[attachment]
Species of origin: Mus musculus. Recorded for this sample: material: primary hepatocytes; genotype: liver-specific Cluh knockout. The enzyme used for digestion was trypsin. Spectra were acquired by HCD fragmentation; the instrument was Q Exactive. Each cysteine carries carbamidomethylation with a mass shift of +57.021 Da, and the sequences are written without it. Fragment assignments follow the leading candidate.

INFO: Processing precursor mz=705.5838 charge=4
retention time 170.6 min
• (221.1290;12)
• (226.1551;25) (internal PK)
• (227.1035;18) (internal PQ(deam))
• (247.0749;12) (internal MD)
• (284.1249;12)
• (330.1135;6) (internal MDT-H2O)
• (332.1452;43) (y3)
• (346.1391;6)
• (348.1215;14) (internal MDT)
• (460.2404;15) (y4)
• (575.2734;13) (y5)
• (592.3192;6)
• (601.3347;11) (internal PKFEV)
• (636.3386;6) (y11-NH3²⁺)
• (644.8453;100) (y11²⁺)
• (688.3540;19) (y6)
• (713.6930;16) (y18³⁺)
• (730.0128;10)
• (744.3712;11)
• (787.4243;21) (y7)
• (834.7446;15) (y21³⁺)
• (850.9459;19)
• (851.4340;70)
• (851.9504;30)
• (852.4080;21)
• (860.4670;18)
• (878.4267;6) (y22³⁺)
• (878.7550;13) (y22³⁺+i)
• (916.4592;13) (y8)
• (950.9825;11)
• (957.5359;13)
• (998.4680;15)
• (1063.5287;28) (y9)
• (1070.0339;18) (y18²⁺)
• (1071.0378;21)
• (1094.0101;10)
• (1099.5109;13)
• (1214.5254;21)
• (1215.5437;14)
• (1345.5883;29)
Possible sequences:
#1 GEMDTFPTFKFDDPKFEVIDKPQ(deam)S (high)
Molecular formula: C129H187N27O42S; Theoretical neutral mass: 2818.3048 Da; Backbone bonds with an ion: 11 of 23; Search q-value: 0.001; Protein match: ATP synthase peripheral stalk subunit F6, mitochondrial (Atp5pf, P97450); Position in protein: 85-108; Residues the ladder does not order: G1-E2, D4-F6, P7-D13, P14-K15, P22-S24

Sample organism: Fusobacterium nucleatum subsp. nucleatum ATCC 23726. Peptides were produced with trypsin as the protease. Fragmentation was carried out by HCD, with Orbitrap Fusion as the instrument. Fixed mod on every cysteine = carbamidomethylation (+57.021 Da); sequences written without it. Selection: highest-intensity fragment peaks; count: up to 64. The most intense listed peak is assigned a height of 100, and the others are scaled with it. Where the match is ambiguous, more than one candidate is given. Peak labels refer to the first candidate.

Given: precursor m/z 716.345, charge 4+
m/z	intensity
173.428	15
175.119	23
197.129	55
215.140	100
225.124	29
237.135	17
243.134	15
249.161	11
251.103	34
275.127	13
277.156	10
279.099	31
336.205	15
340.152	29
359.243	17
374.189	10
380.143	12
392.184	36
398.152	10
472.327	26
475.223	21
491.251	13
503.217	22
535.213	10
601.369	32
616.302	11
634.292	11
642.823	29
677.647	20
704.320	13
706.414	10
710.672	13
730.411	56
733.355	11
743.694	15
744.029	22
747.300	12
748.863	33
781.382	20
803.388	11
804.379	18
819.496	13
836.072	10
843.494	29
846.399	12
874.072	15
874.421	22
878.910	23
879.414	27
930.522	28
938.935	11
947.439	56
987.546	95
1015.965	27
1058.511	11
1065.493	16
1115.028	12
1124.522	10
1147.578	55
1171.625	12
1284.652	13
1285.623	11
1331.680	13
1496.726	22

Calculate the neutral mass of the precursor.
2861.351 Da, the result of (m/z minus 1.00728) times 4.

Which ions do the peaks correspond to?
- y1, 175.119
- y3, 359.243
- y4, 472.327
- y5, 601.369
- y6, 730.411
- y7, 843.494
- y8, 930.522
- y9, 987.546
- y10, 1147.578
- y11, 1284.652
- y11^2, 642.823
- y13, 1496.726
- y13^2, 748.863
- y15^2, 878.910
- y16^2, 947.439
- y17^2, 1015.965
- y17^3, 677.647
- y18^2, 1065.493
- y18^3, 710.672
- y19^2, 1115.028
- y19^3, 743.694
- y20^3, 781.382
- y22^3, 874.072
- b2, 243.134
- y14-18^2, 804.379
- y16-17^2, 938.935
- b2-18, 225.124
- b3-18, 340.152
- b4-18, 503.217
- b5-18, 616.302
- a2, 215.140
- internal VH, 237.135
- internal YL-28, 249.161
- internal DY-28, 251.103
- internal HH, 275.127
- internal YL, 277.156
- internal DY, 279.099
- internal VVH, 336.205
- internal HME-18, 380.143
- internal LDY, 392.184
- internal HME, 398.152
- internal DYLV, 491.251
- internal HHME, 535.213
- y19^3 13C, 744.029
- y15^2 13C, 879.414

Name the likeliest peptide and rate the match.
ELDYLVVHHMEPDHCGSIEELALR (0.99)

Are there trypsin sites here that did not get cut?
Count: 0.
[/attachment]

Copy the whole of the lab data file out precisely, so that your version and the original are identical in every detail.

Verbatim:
Species of origin: Mus musculus. Recorded for this sample: material: primary hepatocytes; genotype: liver-specific Cluh knockout. The enzyme used for digestion was trypsin. Spectra were acquired by HCD fragmentation; the instrument was Q Exactive. Each cysteine carries carbamidomethylation with a mass shift of +57.021 Da, and the sequences are written without it. Fragment assignments follow the leading candidate.

INFO: Processing precursor mz=705.5838 charge=4
retention time 170.6 min
• (221.1290;12)
• (226.1551;25) (internal PK)
• (227.1035;18) (internal PQ(deam))
• (247.0749;12) (internal MD)
• (284.1249;12)
• (330.1135;6) (internal MDT-H2O)
• (332.1452;43) (y3)
• (346.1391;6)
• (348.1215;14) (internal MDT)
• (460.2404;15) (y4)
• (575.2734;13) (y5)
• (592.3192;6)
• (601.3347;11) (internal PKFEV)
• (636.3386;6) (y11-NH3²⁺)
• (644.8453;100) (y11²⁺)
• (688.3540;19) (y6)
• (713.6930;16) (y18³⁺)
• (730.0128;10)
• (744.3712;11)
• (787.4243;21) (y7)
• (834.7446;15) (y21³⁺)
• (850.9459;19)
• (851.4340;70)
• (851.9504;30)
• (852.4080;21)
• (860.4670;18)
• (878.4267;6) (y22³⁺)
• (878.7550;13) (y22³⁺+i)
• (916.4592;13) (y8)
• (950.9825;11)
• (957.5359;13)
• (998.4680;15)
• (1063.5287;28) (y9)
• (1070.0339;18) (y18²⁺)
• (1071.0378;21)
• (1094.0101;10)
• (1099.5109;13)
• (1214.5254;21)
• (1215.5437;14)
• (1345.5883;29)
Possible sequences:
#1 GEMDTFPTFKFDDPKFEVIDKPQ(deam)S (high)
Molecular formula: C129H187N27O42S; Theoretical neutral mass: 2818.3048 Da; Backbone bonds with an ion: 11 of 23; Search q-value: 0.001; Protein match: ATP synthase peripheral stalk subunit F6, mitochondrial (Atp5pf, P97450); Position in protein: 85-108; Residues the ladder does not order: G1-E2, D4-F6, P7-D13, P14-K15, P22-S24

Sample organism: Fusobacterium nucleatum subsp. nucleatum ATCC 23726. Peptides were produced with trypsin as the protease. Fragmentation was carried out by HCD, with Orbitrap Fusion as the instrument. Fixed mod on every cysteine = carbamidomethylation (+57.021 Da); sequences written without it. Selection: highest-intensity fragment peaks; count: up to 64. The most intense listed peak is assigned a height of 100, and the others are scaled with it. Where the match is ambiguous, more than one candidate is given. Peak labels refer to the first candidate.

Given: precursor m/z 716.345, charge 4+
m/z	intensity
173.428	15
175.119	23
197.129	55
215.140	100
225.124	29
237.135	17
243.134	15
249.161	11
251.103	34
275.127	13
277.156	10
279.099	31
336.205	15
340.152	29
359.243	17
374.189	10
380.143	12
392.184	36
398.152	10
472.327	26
475.223	21
491.251	13
503.217	22
535.213	10
601.369	32
616.302	11
634.292	11
642.823	29
677.647	20
704.320	13
706.414	10
710.672	13
730.411	56
733.355	11
743.694	15
744.029	22
747.300	12
748.863	33
781.382	20
803.388	11
804.379	18
819.496	13
836.072	10
843.494	29
846.399	12
874.072	15
874.421	22
878.910	23
879.414	27
930.522	28
938.935	11
947.439	56
987.546	95
1015.965	27
1058.511	11
1065.493	16
1115.028	12
1124.522	10
1147.578	55
1171.625	12
1284.652	13
1285.623	11
1331.680	13
1496.726	22

Calculate the neutral mass of the precursor.
2861.351 Da, the result of (m/z minus 1.00728) times 4.

Which ions do the peaks correspond to?
- y1, 175.119
- y3, 359.243
- y4, 472.327
- y5, 601.369
- y6, 730.411
- y7, 843.494
- y8, 930.522
- y9, 987.546
- y10, 1147.578
- y11, 1284.652
- y11^2, 642.823
- y13, 1496.726
- y13^2, 748.863
- y15^2, 878.910
- y16^2, 947.439
- y17^2, 1015.965
- y17^3, 677.647
- y18^2, 1065.493
- y18^3, 710.672
- y19^2, 1115.028
- y19^3, 743.694
- y20^3, 781.382
- y22^3, 874.072
- b2, 243.134
- y14-18^2, 804.379
- y16-17^2, 938.935
- b2-18, 225.124
- b3-18, 340.152
- b4-18, 503.217
- b5-18, 616.302
- a2, 215.140
- internal VH, 237.135
- internal YL-28, 249.161
- internal DY-28, 251.103
- internal HH, 275.127
- internal YL, 277.156
- internal DY, 279.099
- internal VVH, 336.205
- internal HME-18, 380.143
- internal LDY, 392.184
- internal HME, 398.152
- internal DYLV, 491.251
- internal HHME, 535.213
- y19^3 13C, 744.029
- y15^2 13C, 879.414

Name the likeliest peptide and rate the match.
ELDYLVVHHMEPDHCGSIEELALR (0.99)

Are there trypsin sites here that did not get cut?
Count: 0.